A scene defines action that happens in a single location. The beginning of a scene starts with a scene heading such as:
INT. B-2 COCKPIT— NIGHT
The end of that scene occurs at the beginning of the next scene heading. As an general rule, scenes should be short. In stage plays where set changes can be cumbersome, long scenes occur in a single location. In movies where it’s easy to change locations, scenes are often far shorter.
Every scene needs to reveal at least one piece of new information that advances the story. ideally, scenes should reveal more than one piece of new information. If the information in a scene can be revealed in another part of your screenplay, then you don’t need that particular scene.
In “Terminator 2,” the bad Terminator has gone to John Connor’s house and taken the appearance of his step-mom. When John Connor calls, the bad Terminator mimics the step-mom’s voice. When the good Terminator mimics John Connor’s voice and learns that the step-mother is dead, he hangs up.
In the original screenplay for “Terminator 2,” there was an extra scene where the bad Terminator kills the step-father and then explores the house, looking for clues where John Connor might go. While rummaging through John Connor’s bedroom, the bad Terminator discovers letters that Sarah Connor has written to him. When the bad Terminator sees the return address on the envelope, he knows where to find John Connor.
In the movie, that entire scene got deleted because the only information that scene revealed was how the bad Terminator knows where John Connor will be. Yet after that deleted scene, John Connor tells the good Terminator that he wants to rescue his mom, but the good Terminator warns him that the bad Terminator will think of going there.
The information on where the bad Terminator can find John Connor is summed up in a single line of dialogue, completely eliminating the original scene where the bad Terminator finds Sarah Connor’s address by reading it off an envelope in John Connor’s bedroom.
As a general rule, the longer a scene, the more information it should reveal. Long scenes that only reveal one bit of information can often be cut or shortened. If a scene reveals one bit of information that isn’t revealed elsewhere, then the scene should be as short as possible.
Longer scenes = more information revealed
Shorter scenes = less information revealed
Look at other screenplays and you’ll see numerous scenes that got deleted from the final movie. If a scene doesn’t convey new information, get rid of it. If a scene conveys information that can be revealed through another scene, get rid of the repetitive scene.
The whole point of every scene is to advance the story and you do that by revealing new information that the audience (and the characters) didn’t know before. Although scenes often tell a fragment of a story, taken together, groups of scenes tell a mini-story. In every story, there are four parts:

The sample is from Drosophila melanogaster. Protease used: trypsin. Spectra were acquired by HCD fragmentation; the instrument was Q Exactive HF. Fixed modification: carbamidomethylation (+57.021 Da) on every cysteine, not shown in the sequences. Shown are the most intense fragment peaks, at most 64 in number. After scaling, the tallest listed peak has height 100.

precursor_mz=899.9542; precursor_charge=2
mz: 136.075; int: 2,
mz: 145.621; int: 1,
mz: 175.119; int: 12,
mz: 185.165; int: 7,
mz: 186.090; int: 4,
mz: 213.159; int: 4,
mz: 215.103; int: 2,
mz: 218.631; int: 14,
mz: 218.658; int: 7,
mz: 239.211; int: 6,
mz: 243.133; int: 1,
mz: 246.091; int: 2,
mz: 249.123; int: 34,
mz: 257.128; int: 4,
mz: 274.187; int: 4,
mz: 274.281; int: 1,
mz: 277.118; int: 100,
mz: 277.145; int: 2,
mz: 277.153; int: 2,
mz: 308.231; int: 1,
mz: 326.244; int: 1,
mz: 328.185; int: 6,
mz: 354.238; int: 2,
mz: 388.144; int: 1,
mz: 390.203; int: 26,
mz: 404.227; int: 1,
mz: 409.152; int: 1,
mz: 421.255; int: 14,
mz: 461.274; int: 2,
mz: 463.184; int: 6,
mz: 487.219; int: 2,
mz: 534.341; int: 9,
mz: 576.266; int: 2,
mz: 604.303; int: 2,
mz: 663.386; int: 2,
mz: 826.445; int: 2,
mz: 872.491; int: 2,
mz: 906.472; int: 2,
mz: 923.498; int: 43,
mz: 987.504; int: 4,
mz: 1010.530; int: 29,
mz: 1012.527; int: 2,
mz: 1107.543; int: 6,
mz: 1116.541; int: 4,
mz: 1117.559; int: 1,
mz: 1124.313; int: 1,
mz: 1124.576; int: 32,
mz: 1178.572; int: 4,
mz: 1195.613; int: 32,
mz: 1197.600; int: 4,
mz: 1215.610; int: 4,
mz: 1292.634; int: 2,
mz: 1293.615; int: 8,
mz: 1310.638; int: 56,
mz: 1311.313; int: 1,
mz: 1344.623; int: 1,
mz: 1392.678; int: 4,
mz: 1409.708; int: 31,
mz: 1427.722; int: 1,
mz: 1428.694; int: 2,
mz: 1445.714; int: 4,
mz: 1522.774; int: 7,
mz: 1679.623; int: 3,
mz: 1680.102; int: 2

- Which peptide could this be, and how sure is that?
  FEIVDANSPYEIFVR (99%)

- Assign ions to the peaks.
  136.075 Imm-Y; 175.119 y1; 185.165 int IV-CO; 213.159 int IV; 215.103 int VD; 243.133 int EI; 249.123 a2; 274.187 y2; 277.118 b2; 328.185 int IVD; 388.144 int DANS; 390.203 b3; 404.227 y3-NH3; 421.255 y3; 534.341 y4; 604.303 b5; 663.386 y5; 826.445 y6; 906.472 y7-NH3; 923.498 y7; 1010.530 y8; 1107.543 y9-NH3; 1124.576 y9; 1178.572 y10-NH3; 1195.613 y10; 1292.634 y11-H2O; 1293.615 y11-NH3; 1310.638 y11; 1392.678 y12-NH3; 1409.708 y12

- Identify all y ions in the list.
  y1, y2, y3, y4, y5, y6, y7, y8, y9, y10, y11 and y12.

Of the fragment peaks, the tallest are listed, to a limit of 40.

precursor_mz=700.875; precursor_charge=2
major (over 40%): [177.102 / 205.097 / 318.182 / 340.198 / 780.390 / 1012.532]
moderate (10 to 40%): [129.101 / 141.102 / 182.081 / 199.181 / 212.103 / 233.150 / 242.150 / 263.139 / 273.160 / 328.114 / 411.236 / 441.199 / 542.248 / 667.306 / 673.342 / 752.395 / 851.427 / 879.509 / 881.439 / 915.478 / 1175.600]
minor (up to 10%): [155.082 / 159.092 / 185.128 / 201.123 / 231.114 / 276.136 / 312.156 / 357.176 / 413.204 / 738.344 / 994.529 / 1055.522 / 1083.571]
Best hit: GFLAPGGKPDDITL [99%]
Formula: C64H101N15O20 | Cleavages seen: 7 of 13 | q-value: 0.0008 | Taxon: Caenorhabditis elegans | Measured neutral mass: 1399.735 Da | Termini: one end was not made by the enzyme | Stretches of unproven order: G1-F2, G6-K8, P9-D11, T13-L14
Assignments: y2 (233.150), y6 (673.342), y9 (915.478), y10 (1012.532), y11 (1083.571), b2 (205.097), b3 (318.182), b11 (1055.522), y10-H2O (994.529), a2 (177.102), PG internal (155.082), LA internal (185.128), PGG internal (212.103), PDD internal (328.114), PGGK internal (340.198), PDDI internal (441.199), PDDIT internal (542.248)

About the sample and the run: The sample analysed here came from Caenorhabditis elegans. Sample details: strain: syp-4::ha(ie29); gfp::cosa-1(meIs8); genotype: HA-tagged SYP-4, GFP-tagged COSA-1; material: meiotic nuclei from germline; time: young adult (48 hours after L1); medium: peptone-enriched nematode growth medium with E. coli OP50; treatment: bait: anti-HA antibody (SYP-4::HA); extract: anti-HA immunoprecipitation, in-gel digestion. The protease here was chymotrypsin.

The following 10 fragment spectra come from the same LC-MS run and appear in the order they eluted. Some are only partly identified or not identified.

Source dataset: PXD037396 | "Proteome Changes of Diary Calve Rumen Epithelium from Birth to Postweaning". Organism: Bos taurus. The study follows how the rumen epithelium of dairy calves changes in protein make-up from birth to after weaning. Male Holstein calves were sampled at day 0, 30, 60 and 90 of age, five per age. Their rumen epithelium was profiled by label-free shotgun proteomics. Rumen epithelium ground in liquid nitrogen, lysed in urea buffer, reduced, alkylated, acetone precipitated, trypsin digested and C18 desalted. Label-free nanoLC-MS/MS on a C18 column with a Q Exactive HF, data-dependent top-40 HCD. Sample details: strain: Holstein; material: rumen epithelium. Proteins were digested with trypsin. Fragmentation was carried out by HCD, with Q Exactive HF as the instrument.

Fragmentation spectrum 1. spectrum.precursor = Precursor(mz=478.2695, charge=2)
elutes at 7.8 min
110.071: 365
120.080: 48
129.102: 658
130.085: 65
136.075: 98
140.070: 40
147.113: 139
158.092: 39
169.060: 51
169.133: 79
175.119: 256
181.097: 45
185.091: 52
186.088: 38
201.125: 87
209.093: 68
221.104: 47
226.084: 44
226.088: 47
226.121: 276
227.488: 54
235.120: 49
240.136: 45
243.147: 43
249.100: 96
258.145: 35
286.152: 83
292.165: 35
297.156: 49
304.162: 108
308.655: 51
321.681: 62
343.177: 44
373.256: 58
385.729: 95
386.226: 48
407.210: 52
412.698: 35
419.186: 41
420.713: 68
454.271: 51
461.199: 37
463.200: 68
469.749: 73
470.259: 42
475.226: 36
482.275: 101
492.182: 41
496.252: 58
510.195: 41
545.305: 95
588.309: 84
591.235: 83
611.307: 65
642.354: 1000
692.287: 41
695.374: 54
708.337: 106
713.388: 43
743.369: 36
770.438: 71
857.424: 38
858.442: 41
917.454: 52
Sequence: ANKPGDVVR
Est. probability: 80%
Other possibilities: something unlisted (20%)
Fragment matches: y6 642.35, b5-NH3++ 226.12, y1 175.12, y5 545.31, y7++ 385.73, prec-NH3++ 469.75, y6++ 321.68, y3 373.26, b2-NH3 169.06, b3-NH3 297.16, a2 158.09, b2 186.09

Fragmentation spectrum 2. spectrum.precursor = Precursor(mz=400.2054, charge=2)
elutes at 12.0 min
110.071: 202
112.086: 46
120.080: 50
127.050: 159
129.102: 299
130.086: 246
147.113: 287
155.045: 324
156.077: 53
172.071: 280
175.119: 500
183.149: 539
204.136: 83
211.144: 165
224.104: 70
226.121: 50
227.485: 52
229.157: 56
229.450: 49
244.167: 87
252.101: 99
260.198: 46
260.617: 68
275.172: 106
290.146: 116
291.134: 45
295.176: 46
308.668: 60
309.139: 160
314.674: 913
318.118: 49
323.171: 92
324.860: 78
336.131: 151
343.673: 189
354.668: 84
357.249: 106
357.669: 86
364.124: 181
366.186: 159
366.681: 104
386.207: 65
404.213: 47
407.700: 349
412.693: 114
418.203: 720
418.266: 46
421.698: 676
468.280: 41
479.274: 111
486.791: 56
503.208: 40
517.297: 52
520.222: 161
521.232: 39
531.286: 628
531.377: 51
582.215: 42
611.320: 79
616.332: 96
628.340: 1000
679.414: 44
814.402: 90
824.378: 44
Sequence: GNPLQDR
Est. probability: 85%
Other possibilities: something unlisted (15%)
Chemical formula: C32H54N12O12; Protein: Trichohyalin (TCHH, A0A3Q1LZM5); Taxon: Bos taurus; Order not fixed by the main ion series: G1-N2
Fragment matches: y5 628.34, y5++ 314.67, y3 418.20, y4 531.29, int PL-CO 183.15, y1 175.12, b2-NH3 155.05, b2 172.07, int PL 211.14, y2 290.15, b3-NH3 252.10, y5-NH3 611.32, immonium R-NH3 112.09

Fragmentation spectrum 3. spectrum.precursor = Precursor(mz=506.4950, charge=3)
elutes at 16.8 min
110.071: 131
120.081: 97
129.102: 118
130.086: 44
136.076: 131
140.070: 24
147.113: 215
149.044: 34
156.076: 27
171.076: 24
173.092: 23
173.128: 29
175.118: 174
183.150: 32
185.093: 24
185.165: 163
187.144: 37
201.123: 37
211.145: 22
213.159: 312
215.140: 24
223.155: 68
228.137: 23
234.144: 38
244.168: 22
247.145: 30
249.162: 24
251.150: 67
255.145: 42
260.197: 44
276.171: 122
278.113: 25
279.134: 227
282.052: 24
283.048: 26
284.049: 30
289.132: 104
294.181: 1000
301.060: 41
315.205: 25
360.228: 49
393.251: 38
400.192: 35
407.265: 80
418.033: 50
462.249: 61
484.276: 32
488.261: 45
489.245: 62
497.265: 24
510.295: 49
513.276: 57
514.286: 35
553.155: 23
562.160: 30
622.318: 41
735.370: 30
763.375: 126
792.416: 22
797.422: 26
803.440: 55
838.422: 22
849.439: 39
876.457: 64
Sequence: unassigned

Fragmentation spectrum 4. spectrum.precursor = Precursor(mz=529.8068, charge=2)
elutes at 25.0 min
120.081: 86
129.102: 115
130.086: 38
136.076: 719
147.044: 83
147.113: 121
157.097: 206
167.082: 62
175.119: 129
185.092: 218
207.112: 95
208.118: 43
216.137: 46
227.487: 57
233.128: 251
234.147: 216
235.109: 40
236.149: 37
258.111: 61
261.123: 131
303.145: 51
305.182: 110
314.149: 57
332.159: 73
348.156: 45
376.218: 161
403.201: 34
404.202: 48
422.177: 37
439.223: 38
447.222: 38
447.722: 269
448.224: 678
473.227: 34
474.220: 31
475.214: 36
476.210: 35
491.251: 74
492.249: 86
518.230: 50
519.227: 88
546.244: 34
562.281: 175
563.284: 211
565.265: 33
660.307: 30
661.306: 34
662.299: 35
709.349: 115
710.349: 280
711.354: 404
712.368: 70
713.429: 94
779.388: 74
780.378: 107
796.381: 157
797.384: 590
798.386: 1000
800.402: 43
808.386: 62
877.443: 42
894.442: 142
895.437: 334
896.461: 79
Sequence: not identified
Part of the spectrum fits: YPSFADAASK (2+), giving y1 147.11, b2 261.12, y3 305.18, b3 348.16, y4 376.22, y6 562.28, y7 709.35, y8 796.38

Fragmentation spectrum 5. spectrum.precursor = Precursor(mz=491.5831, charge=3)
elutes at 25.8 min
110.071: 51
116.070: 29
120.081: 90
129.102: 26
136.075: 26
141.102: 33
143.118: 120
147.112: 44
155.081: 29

- An attention grabber that introduces a problem and foreshadows conflict.
- A character pursuing a goal by trying to solve that problem.
- Other characters trying to foil the character from achieving a goal.
- A resolution that shows the character achieving the goal or failing to achieve the goal.
Here’s how the beginning sequence from “Inglorious Basterds” works:
- The attention grabber is a dairy farmer who spots a convoy of Nazi cars heading towards his farm. (EXT. DAIRY FARM – DAY)
- The dairy farmer tries to mislead the Nazis on the whereabouts of a Jewish family. (INT. FARM HOUSE – DAY)
- The Nazi officer, known as the Jew Hunter, interrogates the dairy farmer and patiently describes the extermination of rats and the rewards that await those who help identify the location of rats.
- The dairy farmer points to the direction of where the Jewish family is hiding under the floors, and the Nazi officer orders his men to machine gun the area. (EXT. DAIRY FARM -DAY) Miraculously, a girl escapes and flees as the Nazi officer taunts her.
Sequences must begin by grabbing our attention with a problem. At first, we may not know what this problem might be, but we do know that it hints of future conflict, which keeps us wanting to know more.
Second, we learn the goals of the opposing characters. One character is trying to pursue a goal and another character is trying to foil that goal. Initially, it looks like the character pursuing the goal will succeed.
Third, the character opposing the goal seems to gain the advantage and looks like he or she will foil the goal.
Fourth, the goal either gets resolved or not with one character the winner and the other the loser. Then the sequence ends with a cliffhanger to lead us directly into the next sequence by posing an unanswered question.
Make your scenes as short as possible, revealing the most information possible, and that will go a long way towards creating an interesting movie.